With the current drought expected to last through spring 2000, Georgia small grains and livestock farmers are facing tough decisions.
"Fall is typically the driest three months of the year," said David Stooksbury, state climatologist and professor of engineering with the University of Georgia College of Agricultural and Environmental Sciences.
Consequently, he said, "we're coming off a summer drought into a normally dry period that, historically, won't get us out of drought."
Farmers looking to plant small grains for sale or to feed livestock are somewhat used to these conditions. But this year, as dry as it's been, they're having to decide not just what grains to plant, but in some cases, whether planting will be worth it.
J. Cannon, UGA CAES
|CONTINUING DROUGHT CUTTING HAY PRODUCTION Drought conditions that have persisted for more than a year has livestock farmers concerned about their hay supplies for the coming winter. But alternative feeds such as crop residues in corn and cotton fields, can allow fields that have gotten rain in late Sept. and early Oct. to produce some forage. This south Georgia field, while better than some, isn't as thick with bales as specialists would like to see. That leaves the farmer hoping for rain to boost production.|
"Those rains were excellent for farmers overseeding pastures for winter grazing," he said. "Planting for small grain production, however, won't start until late October in north Georgia and early November in south Georgia."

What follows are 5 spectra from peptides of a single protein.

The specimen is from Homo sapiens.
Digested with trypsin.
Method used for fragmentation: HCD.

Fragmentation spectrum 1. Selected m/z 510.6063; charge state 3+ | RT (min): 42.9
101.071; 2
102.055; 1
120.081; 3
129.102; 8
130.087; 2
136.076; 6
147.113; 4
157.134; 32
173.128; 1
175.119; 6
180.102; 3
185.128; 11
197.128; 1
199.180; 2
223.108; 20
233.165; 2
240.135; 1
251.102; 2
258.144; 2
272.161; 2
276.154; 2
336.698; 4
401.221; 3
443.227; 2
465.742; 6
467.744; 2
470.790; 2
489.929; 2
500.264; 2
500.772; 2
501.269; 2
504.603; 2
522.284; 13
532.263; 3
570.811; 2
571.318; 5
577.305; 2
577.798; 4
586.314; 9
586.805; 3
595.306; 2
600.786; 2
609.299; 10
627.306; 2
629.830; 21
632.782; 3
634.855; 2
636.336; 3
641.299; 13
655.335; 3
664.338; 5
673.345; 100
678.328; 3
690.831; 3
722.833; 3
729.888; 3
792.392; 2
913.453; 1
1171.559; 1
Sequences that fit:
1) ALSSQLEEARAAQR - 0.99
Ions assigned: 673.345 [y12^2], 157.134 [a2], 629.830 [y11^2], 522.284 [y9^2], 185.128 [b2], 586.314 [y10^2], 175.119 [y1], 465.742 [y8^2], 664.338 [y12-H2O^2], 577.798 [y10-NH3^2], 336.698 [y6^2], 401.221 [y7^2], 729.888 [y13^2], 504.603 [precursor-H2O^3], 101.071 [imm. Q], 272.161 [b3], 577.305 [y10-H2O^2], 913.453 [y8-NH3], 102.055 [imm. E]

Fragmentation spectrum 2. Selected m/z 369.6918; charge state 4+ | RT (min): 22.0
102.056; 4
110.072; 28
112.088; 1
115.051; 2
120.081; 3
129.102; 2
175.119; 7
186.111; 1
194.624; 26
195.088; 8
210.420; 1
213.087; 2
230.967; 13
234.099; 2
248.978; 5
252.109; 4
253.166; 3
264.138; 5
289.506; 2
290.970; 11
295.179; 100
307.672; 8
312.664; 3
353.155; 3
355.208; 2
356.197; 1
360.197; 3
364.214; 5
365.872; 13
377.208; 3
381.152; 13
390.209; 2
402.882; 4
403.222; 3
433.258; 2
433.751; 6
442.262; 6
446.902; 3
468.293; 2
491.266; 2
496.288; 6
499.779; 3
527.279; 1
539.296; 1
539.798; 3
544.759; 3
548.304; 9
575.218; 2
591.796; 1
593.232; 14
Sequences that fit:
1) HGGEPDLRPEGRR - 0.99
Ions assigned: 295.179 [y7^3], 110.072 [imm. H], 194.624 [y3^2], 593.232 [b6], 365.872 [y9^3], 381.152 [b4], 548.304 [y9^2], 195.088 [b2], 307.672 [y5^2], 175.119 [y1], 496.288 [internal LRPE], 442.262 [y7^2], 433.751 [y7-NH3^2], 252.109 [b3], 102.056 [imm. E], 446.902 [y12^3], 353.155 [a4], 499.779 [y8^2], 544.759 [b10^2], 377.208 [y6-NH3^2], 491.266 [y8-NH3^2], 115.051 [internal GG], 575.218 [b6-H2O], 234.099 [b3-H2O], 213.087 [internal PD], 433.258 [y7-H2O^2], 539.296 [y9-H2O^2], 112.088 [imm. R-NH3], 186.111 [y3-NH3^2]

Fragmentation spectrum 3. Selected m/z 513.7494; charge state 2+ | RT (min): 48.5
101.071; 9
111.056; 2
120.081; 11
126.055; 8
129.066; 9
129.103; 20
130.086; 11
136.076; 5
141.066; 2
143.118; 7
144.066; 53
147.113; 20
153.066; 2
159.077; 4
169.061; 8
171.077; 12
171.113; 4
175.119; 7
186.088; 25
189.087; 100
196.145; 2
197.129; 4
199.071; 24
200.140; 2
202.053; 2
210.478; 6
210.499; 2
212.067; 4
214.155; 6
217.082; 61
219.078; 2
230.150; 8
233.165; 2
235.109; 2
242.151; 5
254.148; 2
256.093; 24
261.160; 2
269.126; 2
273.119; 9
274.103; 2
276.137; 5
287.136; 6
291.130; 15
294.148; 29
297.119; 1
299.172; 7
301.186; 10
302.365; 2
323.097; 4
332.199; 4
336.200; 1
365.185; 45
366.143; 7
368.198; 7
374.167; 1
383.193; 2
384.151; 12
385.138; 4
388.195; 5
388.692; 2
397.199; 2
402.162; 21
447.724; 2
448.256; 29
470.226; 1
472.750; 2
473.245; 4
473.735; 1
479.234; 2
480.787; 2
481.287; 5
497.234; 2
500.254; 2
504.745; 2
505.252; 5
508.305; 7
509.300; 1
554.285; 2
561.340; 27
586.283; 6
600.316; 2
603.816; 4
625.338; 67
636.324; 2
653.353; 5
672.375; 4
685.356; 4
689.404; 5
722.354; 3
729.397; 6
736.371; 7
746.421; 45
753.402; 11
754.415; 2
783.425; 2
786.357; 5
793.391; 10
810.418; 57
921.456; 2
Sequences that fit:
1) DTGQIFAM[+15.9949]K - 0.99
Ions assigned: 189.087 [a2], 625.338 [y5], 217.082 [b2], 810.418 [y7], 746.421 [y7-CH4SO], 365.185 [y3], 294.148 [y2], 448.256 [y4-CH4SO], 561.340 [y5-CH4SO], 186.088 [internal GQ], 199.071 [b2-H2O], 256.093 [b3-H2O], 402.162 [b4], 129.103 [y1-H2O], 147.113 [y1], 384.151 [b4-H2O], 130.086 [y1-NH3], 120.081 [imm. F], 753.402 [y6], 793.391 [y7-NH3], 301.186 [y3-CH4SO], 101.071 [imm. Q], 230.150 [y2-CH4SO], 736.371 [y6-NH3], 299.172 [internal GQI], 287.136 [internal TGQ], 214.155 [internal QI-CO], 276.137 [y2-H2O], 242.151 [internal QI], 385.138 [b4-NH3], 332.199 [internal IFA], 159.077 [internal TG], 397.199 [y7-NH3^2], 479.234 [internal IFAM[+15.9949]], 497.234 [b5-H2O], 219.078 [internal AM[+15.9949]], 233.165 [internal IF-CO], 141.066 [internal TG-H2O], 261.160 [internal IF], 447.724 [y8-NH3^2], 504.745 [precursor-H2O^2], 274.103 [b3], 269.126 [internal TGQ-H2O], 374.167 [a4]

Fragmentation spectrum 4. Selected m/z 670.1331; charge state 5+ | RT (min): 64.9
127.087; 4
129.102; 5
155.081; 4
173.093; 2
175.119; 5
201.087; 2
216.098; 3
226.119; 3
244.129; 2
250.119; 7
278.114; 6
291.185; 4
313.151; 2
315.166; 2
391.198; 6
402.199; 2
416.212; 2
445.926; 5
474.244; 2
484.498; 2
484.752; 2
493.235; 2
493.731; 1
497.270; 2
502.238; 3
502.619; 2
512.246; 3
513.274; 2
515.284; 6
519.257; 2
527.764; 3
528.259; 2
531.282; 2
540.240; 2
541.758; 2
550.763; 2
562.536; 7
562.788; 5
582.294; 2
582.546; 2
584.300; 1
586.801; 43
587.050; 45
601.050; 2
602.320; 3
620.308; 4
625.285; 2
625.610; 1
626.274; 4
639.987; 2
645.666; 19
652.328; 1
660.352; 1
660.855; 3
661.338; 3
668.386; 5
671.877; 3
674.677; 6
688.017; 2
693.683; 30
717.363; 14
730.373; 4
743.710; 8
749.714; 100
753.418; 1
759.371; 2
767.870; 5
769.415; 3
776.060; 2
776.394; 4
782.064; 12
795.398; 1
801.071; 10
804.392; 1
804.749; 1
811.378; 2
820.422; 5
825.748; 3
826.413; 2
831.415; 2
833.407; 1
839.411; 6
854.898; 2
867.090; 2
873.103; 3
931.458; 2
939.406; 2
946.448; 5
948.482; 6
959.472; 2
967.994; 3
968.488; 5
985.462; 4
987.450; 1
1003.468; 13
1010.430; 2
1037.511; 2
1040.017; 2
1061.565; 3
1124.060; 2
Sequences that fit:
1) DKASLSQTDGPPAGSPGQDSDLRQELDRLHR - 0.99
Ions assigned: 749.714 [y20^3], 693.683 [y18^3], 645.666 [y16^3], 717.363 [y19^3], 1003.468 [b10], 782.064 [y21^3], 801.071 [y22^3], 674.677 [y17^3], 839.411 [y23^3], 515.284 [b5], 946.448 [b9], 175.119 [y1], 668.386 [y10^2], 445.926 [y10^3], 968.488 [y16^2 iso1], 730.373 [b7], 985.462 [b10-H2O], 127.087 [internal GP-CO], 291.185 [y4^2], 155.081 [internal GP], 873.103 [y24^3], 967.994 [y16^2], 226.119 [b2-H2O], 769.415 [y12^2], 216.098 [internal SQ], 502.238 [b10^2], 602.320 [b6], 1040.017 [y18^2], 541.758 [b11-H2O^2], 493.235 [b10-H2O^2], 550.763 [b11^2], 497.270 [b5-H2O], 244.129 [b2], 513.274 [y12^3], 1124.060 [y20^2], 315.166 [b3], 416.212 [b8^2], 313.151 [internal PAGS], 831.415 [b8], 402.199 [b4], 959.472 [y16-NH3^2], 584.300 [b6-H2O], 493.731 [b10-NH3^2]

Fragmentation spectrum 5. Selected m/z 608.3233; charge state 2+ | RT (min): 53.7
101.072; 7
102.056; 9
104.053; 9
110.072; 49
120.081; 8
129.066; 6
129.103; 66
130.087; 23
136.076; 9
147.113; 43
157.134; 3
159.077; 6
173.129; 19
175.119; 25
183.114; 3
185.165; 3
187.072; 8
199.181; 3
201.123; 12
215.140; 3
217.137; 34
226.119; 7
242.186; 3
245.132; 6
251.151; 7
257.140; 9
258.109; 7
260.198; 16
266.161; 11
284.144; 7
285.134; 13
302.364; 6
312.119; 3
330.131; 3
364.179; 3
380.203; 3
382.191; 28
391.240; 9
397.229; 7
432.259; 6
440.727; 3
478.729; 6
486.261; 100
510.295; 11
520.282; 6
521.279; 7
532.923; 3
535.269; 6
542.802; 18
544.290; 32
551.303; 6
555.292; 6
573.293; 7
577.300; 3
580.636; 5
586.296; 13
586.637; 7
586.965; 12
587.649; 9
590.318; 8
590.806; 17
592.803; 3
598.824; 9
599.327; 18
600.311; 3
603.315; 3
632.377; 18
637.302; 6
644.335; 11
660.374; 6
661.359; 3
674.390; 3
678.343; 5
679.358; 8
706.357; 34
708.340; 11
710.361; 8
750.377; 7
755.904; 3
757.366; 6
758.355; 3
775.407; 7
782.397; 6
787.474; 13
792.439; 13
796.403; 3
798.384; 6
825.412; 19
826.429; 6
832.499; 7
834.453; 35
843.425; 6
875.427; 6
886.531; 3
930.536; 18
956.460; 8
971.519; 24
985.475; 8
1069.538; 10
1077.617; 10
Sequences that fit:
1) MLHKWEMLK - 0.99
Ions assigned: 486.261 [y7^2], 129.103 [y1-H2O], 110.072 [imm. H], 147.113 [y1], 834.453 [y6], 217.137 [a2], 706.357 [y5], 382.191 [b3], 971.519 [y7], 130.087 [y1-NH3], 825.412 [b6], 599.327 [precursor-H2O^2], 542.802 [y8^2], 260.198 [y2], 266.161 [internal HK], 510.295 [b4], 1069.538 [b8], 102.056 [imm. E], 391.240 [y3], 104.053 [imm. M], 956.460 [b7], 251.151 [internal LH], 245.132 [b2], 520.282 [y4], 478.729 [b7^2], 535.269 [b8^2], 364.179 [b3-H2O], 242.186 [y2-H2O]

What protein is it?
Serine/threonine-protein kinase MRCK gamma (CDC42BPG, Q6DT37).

Lee said if small-grain growers get equally timely rains, even a little rain can be enough for a "fair crop" of wheat, rye or oats if managed carefully.
"If farmers can wait until a rain to plant, small grains can get established," Lee said. "The crop itself won't grow or produce grain until it gets more rain, but at least then it'll be ready when the rain comes."
With grain prices plummeting, farmers are thinking twice before investing in any crop.
"But as we look into the future, the potential is there for a profit -- like most years -- with careful management and marketing," he said.
Small-grain decisions are affecting Georgia cattle farmers, too, said Robert Stewart, a CAES livestock scientist. Many pastures and hay fields have suffered from the drought. Some farmers, Stewart said, are two or three hay cuttings behind normal.
To cut costs and improve efficiency, he said, farmers are culling the three O's: old cows, open (not pregnant) cows and ornery cows.
In the long run, as farmers sell their cows that aren't making money, they're also decreasing the supply for later. "That means if cattlemen can find ways to keep their cows healthy through this winter," Stewart said, "they're likely to get more for them at the sale next year."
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about drought conditions in Georgia at Drought '99.
That incentive has cattlemen looking for alternate feed sources including crop residues left after harvest in cotton and corn fields.
Residues offer a double advantage to cattle farmers. "It's essentially free feed," Stewart said. "An acre of crop residue can support a cow for 30 days."
That month also gives newly planted small grains a chance to get established before cattle begin grazing.
If the cows go on overseeded pasture or just-emerged small grains, as they eat, they'll tear the plants up by the roots, Stewart said. "Farmers would just be shooting themselves in the foot if they don't wait for the pasture or grain to establish."
Lee and Stewart offer management options for farmers who get a little rain. And Stooksbury said that's just what they're likely to get.
"Nothing short of a tropical weather system stalling over Georgia will get us the 9-plus inches of rain we need to break the drought," he said. "Fall weather and La Nina are working against us on this one."